The U.S. Fish and Wildlife Service, which had raised concerns about possible impact on habitat for some endangered species, ultimately concluded that “the project is not likely to jeopardize the continued existence of any listed or proposed to be listed species nor adversely modify piping plover critical habitat.”

But wildlife officials don’t expect the project to be harmless: Two individual cats, either from the endangered ocelot or jaguarondi species, could be lost as a result of the project in spite of efforts to avoid just that with measures such as posting warning signs along the road leading to the launch site. And federal wildlife officials also anticipate that more than 7 miles of beachfront used by nesting sea turtles could be disturbed by security patrols, though driving is already permitted on the beach.

I think every American should read these two paragraphs to gain an understanding of how ridiculous these environmental regulations sometimes are. This report appears to be junk and an enormous waste of effort and time.

The bottom line is to consider what has happened in Florida. The government established a wildlife preserve surrounding the Kennedy Space Center and the wildlife has been flourishing there for more than a half century. Because a launchpad is used so infrequently (12 times a year is what SpaceX proposes for Brownsville), it inflicts very little harm on the environment.

SpaceX continues to acquire land in Texas for its planned spaceport in Brownsville.

The competition heats up: SpaceX continues to acquire land in Texas for its planned spaceport in Brownsville.

Elon Musk’s Dogleg Park LLC picked up an additional five lots in late April, bringing the total number of lots it has acquired in Cameron County to 95. The total land area that SpaceX now owns is roughly 38 acres of land, public records show. This is in addition to 56.5 acres that SpaceX has under lease at the site of what would be the world’s first private and commercial vertical launch site.

Compared to the acquisitions made by the federal government when it established its space centers in Florida and Wallops Island, these purchases are small. Nonetheless, they are likely sufficient for what the company plans to do.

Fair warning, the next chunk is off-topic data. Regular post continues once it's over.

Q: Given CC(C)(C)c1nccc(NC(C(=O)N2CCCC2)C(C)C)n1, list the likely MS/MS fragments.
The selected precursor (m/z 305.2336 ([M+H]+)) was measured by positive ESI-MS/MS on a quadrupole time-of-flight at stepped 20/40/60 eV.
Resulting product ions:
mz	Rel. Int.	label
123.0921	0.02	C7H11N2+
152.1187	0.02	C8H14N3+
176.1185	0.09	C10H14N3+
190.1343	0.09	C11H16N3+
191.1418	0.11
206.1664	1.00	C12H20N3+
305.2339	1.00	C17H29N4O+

At the end of a press conference Elon Musk lets slip the news that SpaceX has chosen Brownsville, Texas as the location of its commercial spaceport.

At the end of a press conference Elon Musk lets slip the news that SpaceX has chosen Brownsville, Texas as the location of its commercial spaceport.

They still have to get some FAA and environmental approvals, but expect to be launching from Texas in “a couple of years.”

The purchase of land by SpaceX in the Brownsville, Texas area reveals the name the company is considering giving is spaceport there.

The purchase of land by SpaceX in the Brownsville, Texas area might have revealed the name the company is considering giving to its spaceport there.

It appears they have combined the various plots of land that they have purchased and named that development “Mars Crossing.”

It appears that Texas, Florida, Puerto Rico and Georgia are all competing to be the location of SpaceX’s proposed private commercial spaceport.

The competition heats up: It appears that Texas, Florida, Puerto Rico and Georgia are all competing to be the location of SpaceX’s proposed private commercial spaceport.

Environmental activists have launched a petition drive to stop SpaceX from building a commercial spaceport in Brownsville, Texas.

The wrong side of history: Environmental activists have launched a petition drive to stop SpaceX from building a commercial spaceport near Brownsville, Texas.

“I love the space program as much, if not more, than anyone,” said Environment Texas Director Luke Metzger. “But launching big, loud, smelly rockets from the middle of a wildlife refuge will scare the heck out of every creature within miles and sprays noxious chemicals all over the place. It’s a terrible idea and SpaceX needs to find another place for their spaceport.”

This guy obviously doesn’t know that almost all of the Kennedy Space Center is a wildlife refuge, and a successful one at that. But then, what do facts have to do with most environmental causes?